Boškinac Hotel, Restaurant and Winery on Pag Present their 2019 Novelties

Total Croatia News


When you get an invitation to visit the Michelin-recommended Boškinac hotel, restaurant and winery on the island of Pag, the only thing you can do is say “Thank you, of course I will visit” and count yourself lucky. That’s precisely what I did when I was kindly invited, as a part of a group of Croatian journalists, for the presentation of the newly renovated rooms in the hotel and the introduction of the new menu created by the JRE chef Matija Bregeš (which was to be paired with the new vintages of Boškinac wines).

When we arrived at Pag, another thing we were to be thankful for was the weather. With the volatile spring weather we’ve been having, we were lucky to be welcomed by a fantastic sunny warm day. In Lun Boris and Mirela Šuljić, Boškinac owners met us and joined us on a ride among the olive trees to the location where one of the oldest olives in Croatia is still thriving. And the olive gardens of Lun (you can read more about them in a previous article on TCN) were where the welcome lunch was also served.


After a few bites of amazing lamb stew and octopus salad-like dish, some wine and a story of the gardens, we were taken to Boškinac to wind down a bit, take a look around the hotel and the property and get ready for the spectacle that was supposed to happen in the evening. I have not previously visited the Boškinac hotel, so I can’t tell you exactly how the rooms are different from what they’ve been before, but what I can tell you is that now, after the renovation, they are among the most comfortable and amazingly cosy hotel rooms I’ve ever been to.


The architect Ana Penavić did the interior design of the Boškinac hotel, and it brings together the influences of the local surroundings, the fields of the island of Pag, with the modern materials and design trends to create an atmosphere in each room that make you feel like you belong there. All of the furniture is custom-made, and one of the things you’ll notice in each room are the beds (this is a normal-sized backpack on the bed; I believe it’s somewhere around 3 meters wide and well over 2 meters long).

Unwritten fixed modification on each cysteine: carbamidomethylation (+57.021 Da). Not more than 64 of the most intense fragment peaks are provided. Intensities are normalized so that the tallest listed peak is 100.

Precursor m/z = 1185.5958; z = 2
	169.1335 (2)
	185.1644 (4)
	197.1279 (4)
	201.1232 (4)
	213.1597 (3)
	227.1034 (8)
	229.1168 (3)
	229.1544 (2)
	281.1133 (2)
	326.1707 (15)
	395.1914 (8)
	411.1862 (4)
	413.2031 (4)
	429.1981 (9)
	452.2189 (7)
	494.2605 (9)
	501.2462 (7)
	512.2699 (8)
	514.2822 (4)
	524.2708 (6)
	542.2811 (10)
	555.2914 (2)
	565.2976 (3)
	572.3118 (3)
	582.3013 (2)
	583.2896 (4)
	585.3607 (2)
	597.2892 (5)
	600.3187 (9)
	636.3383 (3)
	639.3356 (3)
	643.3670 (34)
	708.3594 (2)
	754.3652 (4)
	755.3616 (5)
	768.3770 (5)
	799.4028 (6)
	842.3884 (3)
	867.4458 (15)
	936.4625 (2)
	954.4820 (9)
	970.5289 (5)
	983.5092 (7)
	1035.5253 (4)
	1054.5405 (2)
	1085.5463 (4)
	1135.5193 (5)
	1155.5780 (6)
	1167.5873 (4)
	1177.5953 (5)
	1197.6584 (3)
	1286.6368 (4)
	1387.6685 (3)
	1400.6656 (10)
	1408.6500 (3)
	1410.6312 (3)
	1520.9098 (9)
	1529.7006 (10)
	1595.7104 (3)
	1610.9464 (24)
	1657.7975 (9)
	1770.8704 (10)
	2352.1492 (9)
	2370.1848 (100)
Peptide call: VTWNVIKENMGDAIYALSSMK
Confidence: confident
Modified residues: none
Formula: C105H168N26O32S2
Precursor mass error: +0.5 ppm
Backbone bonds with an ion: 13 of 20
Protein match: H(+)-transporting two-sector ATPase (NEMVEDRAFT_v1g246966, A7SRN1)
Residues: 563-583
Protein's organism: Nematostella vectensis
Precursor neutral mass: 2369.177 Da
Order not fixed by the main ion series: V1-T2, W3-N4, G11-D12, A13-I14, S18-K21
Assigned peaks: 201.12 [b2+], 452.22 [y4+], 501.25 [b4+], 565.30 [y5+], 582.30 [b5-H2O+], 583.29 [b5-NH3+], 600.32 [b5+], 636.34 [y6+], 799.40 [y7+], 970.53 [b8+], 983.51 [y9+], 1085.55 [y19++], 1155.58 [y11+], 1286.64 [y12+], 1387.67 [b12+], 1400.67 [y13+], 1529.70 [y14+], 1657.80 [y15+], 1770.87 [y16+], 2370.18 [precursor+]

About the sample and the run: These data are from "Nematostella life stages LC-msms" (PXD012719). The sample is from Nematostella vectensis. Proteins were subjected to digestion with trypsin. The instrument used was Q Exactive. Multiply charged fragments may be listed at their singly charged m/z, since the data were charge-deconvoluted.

The hotel is located around 700 meters from the closest beach, so of course it has a swimming pool for their guests to enjoy. And while it was nice and warm during our visit, none of us were brave enough to jump in, although I have to say that just imagining a sweltering summer’s day and spending it in this shade, on the lounge chairs and just going to take a dip between some cocktails served here made me smile.


The rest of the surroundings of the hotel has also been designed with care and attention to detail, so there’s a kids’ playground (featuring small wine barrels inside the “tree-house” and on the seesaw), beautiful outside seating area and an open grill. We mentioned the combination of the traditional and the modern, so let’s also not forget the three Tesla chargers located by the hotel, so if you arrive with the electric car, not only will you be able to charge it, but you’ll also get the best parking spots!


Our evening started (and ended, but let’s not spill all of our secrets!) in the “konoba” (wine cellar), where the amazing wines of the Boškinac winery are created and kept, which has also been renovated – Boris told us that the finishing touches on the shelves were done a few days before our visit. After a welcome drink, several words by our host and some fantastic music by a female klapa “Muštre”, it was time for our dinner to start.

And what an experience that was! Seven-course meal, with three creatively served welcomes from the kitchen, each course served with carefully paired Boškinac wine, it indeed was a night to remember. The new chef created the menu at Boškinac, this year’s winner of the prestigious Gault&Millau “Great Chef of Tomorrow” award, Matija Bregeš, who has been allowed to show all of his talents in creating this tasting menu.